Natural Substances – Vegan and Vegetarian Foods Are Super Hot
One-third of the US population is actively trying to reduce their meat and dairy consumption1, the meatless Monday movement is an international trend, and the global milk substitute market is projected to expand by over 50% by 20252. More people than ever are experimenting with plant-based meals that are better for their health and the environment.
In this blog post, we unpack the new ways young consumers are approaching plant-based eating without the restrictive nature of traditional vegetarian or vegan diets.
Flexitarianism – The Newest Diet for Sustainable Eating
The term flexitarian emerged around 19983 and refers to a person who follows a mostly plant-based diet with the occasional meal of meat or fish. According to a 2019 study, 29% of people buying plant-based foods in the US could be classified as flexitarians4.
Flexitarianism, also known as part-term vegetarianism, is gaining international attention as a sustainable dietary approach to combat climate change. The United Nations even recommends flexitarianism to reduce your meat and dairy consumption, lowering your environmental impact to help combat the climate crisis5.
Ocean Flexitarianism and Adding Algae to Your Diet
Ocean flexitarianism is another emerging sect of flexitarianism that focuses on foods and flavors of the sea. Ocean flexitarians aim to consume more aquatic plants and algae than fish.
There is growing interest in the untapped potential of aquatic plants as nutritious, sustainable additions to the Western diet. Humans have consumed microalgae, such as nori or wakame, for thousands of years, and it is a typical component of many Eastern diets. Microalgae is fast-growing, takes up little space, and captures atmospheric carbon dioxide more efficiently than most food crops
With proper cultivation, this green ocean vegetable could be the latest sustainable addition to flexitarians’’ plates in the near future.
What do Nutritionists Have To Say About Flexible Plant-Based Diets?
Many nutritionists support flexitarian diets as a healthy lifestyle preference that helps you consume the nutrients your body needs in healthy quantities.
Flexitarians often enjoy similar benefits to vegans and vegetarians. All three plant-based diets reduce your cholesterol and saturated fats consumption connected to an increased risk of developing cardiovascular diseases and type-2 diabetes. While many vegans struggle to hit their recommended intake of various micro-nutrients, such as vitamin B12, calcium, and iron6, flexitarians can easily incorporate these nutrients into their diets through animal products.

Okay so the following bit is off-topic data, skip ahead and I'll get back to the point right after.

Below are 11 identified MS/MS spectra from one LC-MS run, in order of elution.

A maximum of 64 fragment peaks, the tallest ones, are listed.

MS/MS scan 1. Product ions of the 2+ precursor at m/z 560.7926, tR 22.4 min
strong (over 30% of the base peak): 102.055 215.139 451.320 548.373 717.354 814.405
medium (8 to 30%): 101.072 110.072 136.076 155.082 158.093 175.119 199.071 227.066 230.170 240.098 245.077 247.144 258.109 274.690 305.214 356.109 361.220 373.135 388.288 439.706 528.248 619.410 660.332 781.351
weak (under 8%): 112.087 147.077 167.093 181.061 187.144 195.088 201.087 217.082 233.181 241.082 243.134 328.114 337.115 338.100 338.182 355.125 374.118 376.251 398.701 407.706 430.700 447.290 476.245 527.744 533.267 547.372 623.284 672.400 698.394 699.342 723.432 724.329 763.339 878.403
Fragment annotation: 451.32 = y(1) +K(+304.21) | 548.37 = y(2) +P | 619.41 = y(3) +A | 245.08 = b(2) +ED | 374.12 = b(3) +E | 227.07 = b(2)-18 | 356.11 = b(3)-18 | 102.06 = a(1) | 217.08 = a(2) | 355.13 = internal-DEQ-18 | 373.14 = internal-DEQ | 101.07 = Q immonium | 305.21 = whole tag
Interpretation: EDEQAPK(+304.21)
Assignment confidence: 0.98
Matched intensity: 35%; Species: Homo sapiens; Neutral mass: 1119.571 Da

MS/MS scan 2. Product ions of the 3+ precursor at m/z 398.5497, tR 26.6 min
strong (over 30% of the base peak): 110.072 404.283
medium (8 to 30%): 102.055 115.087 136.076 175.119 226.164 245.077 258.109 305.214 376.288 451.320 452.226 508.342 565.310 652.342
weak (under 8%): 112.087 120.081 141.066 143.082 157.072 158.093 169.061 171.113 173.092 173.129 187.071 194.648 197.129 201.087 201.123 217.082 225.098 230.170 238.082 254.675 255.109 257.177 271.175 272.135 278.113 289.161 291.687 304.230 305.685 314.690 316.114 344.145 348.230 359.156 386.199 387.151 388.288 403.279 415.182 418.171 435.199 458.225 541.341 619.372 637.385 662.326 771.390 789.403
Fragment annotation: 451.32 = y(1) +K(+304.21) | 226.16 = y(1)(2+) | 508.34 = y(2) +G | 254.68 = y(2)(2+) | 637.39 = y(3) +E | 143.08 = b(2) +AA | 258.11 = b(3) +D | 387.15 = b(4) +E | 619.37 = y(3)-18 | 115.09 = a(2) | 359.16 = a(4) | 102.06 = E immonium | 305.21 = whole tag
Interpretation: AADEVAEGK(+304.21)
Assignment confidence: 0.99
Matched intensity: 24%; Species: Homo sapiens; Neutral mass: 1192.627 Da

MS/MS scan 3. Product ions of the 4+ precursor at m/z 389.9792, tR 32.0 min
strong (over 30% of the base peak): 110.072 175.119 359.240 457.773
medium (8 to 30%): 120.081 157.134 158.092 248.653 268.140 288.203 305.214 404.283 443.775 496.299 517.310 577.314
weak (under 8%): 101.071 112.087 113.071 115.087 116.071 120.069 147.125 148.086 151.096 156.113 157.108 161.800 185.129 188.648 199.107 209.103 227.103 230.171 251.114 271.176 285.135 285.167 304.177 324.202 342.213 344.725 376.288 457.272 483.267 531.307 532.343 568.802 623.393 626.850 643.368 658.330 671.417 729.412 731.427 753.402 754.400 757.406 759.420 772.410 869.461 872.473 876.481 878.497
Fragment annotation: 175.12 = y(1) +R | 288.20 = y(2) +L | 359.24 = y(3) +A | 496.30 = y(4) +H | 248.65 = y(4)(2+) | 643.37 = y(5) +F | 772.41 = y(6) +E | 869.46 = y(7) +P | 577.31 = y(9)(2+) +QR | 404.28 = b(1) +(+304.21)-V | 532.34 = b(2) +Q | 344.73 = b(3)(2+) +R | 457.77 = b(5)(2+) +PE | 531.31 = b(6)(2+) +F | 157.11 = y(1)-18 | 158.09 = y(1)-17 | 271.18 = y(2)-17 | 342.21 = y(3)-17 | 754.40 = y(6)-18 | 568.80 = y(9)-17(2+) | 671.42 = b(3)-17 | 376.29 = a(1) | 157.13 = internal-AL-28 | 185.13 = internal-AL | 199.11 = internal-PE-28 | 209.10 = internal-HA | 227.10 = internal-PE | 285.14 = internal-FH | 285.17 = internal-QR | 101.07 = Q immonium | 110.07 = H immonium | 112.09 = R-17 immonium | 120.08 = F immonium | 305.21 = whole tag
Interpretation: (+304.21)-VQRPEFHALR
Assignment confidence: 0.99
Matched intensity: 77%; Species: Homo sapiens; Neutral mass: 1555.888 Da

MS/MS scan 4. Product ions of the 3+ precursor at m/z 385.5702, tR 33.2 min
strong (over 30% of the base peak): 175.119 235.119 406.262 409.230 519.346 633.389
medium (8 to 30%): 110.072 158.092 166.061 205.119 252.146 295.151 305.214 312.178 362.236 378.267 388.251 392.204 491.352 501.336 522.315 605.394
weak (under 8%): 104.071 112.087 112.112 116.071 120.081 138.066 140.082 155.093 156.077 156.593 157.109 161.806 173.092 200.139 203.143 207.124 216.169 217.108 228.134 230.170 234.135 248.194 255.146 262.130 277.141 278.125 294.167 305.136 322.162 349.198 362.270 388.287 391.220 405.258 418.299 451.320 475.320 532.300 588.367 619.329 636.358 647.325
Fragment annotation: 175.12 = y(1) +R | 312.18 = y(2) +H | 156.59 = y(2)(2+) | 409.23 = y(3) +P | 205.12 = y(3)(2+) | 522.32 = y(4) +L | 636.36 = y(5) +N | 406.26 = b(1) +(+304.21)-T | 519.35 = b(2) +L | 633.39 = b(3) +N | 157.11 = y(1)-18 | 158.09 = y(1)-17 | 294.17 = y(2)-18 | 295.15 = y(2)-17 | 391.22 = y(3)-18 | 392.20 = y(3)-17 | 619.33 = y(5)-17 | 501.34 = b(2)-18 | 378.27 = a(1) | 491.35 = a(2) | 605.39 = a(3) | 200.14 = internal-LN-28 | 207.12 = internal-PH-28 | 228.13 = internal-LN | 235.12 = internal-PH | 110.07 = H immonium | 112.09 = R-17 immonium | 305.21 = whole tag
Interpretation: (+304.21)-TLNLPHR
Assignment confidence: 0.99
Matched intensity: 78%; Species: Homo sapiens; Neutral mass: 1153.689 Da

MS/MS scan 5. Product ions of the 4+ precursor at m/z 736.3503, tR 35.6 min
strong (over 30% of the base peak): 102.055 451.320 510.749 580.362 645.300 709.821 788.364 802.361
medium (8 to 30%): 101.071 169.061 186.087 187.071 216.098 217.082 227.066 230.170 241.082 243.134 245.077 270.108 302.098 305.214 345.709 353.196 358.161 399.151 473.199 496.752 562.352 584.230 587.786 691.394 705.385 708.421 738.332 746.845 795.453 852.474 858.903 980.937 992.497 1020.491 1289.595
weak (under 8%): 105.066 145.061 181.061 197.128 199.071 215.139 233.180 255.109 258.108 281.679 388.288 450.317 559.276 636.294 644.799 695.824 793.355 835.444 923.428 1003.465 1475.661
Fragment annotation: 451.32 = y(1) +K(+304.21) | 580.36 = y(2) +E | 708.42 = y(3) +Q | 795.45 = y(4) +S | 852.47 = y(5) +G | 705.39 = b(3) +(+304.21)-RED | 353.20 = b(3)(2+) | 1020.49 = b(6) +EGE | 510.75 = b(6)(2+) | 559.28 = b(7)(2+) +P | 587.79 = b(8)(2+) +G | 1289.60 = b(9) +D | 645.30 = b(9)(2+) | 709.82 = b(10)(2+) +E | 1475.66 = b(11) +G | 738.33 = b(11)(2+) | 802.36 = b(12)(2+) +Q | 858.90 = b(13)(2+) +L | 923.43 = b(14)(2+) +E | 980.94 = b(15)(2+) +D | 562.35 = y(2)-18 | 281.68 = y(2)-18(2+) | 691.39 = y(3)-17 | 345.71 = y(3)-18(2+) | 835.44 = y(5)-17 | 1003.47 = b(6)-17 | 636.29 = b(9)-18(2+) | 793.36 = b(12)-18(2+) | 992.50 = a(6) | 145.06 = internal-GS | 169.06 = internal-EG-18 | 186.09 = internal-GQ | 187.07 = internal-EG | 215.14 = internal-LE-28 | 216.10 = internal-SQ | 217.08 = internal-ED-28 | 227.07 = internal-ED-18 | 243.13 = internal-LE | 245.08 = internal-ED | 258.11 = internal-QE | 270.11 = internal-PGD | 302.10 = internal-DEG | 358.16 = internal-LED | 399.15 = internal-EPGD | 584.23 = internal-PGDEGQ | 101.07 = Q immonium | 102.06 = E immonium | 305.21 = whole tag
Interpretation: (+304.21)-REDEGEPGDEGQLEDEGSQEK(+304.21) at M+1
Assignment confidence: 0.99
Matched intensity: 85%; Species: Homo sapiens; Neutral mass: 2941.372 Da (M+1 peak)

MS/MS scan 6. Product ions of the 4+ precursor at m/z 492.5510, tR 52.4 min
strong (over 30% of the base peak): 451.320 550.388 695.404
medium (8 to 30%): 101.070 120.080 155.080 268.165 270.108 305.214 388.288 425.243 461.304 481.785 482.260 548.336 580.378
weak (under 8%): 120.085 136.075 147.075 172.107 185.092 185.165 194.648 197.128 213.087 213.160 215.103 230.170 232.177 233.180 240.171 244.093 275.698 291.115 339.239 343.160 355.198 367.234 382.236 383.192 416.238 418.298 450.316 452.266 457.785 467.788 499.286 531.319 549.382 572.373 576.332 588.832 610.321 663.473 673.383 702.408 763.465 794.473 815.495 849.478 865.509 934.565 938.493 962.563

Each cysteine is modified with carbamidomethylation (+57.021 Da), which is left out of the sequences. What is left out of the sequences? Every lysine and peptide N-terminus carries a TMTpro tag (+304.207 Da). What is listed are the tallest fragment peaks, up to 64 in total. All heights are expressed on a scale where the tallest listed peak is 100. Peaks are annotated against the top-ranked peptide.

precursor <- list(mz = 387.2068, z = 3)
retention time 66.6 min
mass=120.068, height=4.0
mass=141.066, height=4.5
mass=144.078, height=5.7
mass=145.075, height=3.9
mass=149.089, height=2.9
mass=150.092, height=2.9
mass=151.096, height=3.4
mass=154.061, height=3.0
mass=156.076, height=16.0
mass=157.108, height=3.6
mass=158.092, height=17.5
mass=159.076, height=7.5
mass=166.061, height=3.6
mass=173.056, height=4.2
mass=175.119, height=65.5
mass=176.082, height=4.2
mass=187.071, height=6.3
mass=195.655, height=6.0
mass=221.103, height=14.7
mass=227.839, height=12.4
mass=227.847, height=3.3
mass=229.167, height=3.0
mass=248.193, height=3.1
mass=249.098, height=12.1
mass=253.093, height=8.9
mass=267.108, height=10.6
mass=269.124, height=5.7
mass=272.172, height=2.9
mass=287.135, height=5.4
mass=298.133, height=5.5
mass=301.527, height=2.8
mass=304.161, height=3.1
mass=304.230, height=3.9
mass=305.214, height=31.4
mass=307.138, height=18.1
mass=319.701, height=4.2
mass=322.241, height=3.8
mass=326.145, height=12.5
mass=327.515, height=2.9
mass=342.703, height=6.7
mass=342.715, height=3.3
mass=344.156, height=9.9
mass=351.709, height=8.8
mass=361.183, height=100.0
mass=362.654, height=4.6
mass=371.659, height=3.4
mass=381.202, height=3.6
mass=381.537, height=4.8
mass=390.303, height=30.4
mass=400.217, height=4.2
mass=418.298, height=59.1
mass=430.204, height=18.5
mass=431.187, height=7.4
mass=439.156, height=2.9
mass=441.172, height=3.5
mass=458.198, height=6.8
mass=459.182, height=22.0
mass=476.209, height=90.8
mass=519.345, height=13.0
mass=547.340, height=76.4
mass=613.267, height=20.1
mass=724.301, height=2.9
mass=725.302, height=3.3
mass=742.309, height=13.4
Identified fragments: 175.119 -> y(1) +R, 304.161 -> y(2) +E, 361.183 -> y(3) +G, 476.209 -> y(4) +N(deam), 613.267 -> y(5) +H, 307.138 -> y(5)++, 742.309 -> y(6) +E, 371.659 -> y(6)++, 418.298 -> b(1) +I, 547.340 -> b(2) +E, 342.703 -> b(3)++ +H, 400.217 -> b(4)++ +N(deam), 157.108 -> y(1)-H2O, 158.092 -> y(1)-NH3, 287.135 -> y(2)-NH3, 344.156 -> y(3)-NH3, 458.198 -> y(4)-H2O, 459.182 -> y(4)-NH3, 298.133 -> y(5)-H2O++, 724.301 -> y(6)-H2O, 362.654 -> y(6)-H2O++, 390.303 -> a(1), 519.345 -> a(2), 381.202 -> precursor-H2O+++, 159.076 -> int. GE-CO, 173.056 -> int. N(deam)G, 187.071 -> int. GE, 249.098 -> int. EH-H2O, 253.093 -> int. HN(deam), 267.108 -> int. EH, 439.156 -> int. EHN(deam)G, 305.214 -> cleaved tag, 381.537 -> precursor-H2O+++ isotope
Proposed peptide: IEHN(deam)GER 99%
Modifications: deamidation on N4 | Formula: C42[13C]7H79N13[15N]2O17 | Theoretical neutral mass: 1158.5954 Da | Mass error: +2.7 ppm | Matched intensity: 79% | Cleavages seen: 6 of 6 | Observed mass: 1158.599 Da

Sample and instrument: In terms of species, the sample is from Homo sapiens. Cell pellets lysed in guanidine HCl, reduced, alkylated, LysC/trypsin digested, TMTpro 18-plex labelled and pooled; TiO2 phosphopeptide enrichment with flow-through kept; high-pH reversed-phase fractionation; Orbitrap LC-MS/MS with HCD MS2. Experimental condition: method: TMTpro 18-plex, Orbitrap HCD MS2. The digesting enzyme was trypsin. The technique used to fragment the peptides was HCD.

Flexitarian, vegetarian, or even vegan diets are not always healthier than typical omnivorous eating with the rise of plant-based junk food. Choosing processed foods that contain natural additives and organic flavorings may be a healthier option regardless of your dietary preferences.
Trending Vegan and Vegetarian Food and Flavors for 2022
As eating plants for your main meal becomes more mainstream, exciting new recipes for plant-based products will emerge. Here are some of the top vegetarian flavor trends expected for 2022:
- Plant-based seafood: Soon you may be able to enjoy classic seafood flavors, such as tuna or salmon, in their plant-based form in your typical sushi dish.
- Oats will likely overtake the non-dairy milk industry with new creamy oat-based products paired with almond, vanilla, and other sweet favorites.
- You may even find mushroom flavors in teas and juices this year after the recent buzz surrounding their stress-relieving properties and health benefits.
The preference for plants as a food source has been steadily growing over the past few decades. Many modern consumers are finding new ways to incorporate plant-based meals into their diets without the restrictions of traditional vegetarianism. Part-time vegetarian eating, or flexitarianism, may be the answer to the international need for a switch to sustainable eating.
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